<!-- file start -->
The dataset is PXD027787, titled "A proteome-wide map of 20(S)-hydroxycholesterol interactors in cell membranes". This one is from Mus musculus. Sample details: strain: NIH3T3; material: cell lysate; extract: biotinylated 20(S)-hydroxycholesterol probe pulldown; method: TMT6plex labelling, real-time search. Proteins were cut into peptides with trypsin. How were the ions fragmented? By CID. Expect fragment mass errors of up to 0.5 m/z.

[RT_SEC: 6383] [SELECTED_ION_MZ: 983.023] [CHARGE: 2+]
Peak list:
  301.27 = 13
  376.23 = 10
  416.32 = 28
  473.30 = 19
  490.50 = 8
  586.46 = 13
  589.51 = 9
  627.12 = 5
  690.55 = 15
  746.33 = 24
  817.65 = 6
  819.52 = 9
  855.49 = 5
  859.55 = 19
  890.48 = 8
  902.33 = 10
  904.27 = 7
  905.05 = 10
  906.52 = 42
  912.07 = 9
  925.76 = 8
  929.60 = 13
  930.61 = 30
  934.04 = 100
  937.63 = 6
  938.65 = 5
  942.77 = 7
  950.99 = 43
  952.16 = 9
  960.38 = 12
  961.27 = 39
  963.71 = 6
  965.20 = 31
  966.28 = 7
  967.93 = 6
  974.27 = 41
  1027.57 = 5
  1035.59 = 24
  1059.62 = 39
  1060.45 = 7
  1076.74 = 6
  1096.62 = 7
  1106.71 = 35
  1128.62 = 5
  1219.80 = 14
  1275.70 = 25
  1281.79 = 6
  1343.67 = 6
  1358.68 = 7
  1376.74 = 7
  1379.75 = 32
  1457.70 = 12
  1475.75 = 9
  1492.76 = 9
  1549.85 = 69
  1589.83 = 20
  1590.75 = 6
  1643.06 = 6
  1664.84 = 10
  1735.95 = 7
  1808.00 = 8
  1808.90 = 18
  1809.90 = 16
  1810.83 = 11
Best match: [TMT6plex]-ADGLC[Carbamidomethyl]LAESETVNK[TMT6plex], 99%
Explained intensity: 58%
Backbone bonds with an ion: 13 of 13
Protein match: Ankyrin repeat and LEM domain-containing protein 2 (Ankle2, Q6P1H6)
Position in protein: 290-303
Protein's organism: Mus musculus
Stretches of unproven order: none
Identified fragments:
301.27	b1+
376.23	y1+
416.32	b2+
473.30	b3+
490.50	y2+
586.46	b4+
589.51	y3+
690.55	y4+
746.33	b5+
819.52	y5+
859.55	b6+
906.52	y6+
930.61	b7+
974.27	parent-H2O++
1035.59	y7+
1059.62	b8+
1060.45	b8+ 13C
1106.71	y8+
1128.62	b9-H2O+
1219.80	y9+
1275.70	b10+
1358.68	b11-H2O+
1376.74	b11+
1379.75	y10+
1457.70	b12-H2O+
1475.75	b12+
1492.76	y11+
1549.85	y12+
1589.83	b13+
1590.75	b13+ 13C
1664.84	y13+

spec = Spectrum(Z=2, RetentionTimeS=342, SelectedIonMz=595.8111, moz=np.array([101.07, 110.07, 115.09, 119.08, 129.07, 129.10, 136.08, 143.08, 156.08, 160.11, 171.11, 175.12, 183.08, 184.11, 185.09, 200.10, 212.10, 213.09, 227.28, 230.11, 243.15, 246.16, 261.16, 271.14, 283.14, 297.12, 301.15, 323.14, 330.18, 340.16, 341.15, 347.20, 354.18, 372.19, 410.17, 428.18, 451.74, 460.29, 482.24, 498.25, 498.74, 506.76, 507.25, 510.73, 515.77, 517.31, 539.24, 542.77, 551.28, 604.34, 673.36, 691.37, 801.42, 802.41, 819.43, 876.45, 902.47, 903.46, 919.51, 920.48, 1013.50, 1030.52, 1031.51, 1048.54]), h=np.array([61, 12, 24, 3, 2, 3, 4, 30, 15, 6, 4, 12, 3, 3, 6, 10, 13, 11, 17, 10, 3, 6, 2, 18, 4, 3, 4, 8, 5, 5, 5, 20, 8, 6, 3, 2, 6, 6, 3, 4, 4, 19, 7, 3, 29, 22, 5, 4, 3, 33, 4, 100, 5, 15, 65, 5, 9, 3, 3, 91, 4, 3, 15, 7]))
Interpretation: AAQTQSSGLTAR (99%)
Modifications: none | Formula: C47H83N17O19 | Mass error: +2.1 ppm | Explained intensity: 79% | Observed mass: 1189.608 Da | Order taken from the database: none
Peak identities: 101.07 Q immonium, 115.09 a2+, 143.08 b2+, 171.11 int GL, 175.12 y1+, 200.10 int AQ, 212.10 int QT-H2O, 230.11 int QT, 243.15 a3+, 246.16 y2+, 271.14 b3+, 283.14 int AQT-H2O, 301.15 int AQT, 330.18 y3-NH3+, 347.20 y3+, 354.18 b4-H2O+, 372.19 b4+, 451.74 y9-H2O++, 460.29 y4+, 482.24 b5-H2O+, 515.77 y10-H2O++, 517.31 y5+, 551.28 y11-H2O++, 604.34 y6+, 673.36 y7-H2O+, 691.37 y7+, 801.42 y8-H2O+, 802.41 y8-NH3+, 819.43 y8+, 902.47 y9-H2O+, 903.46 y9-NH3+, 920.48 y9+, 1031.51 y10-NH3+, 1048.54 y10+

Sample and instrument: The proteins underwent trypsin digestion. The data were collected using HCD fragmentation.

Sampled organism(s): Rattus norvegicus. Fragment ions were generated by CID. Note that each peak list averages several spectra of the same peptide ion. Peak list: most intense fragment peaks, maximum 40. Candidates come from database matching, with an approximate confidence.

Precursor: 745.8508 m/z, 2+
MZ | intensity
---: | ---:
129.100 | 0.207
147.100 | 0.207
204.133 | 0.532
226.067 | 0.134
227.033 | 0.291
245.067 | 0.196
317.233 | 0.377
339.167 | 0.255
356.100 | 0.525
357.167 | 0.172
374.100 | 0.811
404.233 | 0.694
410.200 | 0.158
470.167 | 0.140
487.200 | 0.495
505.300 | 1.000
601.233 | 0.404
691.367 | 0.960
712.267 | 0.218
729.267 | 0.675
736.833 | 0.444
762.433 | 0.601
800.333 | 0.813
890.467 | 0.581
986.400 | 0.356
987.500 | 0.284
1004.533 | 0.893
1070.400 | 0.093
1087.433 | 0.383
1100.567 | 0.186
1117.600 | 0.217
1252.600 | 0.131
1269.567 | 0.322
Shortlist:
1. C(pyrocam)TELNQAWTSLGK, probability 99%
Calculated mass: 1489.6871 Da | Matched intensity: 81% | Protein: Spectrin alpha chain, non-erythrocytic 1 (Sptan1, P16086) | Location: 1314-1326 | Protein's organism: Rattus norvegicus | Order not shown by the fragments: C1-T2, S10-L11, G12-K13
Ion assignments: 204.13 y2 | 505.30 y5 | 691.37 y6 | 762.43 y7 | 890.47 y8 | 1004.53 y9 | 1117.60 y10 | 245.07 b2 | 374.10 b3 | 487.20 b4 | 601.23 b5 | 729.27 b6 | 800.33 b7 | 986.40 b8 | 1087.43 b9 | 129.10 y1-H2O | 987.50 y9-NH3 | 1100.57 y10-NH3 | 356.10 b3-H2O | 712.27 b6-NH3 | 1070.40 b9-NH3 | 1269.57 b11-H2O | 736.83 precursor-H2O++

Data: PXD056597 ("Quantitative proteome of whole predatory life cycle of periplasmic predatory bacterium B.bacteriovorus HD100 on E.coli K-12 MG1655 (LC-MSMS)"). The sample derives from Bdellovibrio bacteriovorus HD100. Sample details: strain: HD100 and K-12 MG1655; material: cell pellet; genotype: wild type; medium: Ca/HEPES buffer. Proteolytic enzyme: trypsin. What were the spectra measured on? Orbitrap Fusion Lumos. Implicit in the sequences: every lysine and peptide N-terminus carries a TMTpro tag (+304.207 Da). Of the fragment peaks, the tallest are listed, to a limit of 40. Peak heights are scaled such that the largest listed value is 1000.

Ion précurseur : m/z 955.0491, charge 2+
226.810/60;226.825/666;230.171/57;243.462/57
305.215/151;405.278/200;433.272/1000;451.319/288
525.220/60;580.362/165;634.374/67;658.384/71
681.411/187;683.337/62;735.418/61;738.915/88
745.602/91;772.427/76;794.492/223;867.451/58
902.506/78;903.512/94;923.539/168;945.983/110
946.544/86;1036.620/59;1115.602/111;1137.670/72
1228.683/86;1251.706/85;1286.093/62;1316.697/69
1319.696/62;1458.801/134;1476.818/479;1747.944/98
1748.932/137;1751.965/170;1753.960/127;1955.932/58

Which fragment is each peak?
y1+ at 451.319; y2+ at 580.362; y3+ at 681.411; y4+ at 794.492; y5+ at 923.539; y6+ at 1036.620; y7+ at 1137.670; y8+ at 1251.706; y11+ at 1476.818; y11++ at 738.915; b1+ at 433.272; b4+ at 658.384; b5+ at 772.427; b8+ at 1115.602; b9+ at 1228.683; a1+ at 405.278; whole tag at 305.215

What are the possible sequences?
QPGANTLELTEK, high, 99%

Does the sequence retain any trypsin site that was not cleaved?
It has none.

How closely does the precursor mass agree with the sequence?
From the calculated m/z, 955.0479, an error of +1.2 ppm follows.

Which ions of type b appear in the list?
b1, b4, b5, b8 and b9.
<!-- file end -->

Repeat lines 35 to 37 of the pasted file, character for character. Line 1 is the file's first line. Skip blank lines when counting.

  963.71 = 6
  965.20 = 31
  966.28 = 7